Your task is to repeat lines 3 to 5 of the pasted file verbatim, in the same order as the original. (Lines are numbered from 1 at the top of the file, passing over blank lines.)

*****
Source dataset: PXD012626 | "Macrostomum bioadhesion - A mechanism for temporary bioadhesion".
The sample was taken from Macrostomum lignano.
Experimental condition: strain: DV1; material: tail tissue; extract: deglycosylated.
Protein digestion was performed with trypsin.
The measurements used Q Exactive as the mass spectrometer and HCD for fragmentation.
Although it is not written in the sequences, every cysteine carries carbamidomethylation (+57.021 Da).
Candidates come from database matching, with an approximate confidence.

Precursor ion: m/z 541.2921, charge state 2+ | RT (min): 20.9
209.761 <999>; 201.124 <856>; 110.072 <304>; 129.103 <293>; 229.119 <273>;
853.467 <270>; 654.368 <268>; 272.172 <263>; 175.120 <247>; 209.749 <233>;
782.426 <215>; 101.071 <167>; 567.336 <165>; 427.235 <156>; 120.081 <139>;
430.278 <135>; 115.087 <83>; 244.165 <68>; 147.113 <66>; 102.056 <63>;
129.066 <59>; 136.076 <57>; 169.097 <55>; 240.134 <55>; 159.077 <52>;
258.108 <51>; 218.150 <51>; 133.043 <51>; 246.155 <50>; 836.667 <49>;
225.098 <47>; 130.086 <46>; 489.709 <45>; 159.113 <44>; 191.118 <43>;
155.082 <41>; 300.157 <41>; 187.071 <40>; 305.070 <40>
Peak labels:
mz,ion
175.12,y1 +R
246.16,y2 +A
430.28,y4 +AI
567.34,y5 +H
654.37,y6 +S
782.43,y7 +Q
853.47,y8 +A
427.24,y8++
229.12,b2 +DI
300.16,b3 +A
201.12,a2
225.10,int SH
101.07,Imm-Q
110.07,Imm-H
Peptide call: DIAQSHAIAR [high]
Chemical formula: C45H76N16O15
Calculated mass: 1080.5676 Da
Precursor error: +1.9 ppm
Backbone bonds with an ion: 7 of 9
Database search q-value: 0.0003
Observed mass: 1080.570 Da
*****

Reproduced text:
Experimental condition: strain: DV1; material: tail tissue; extract: deglycosylated.
Protein digestion was performed with trypsin.
The measurements used Q Exactive as the mass spectrometer and HCD for fragmentation.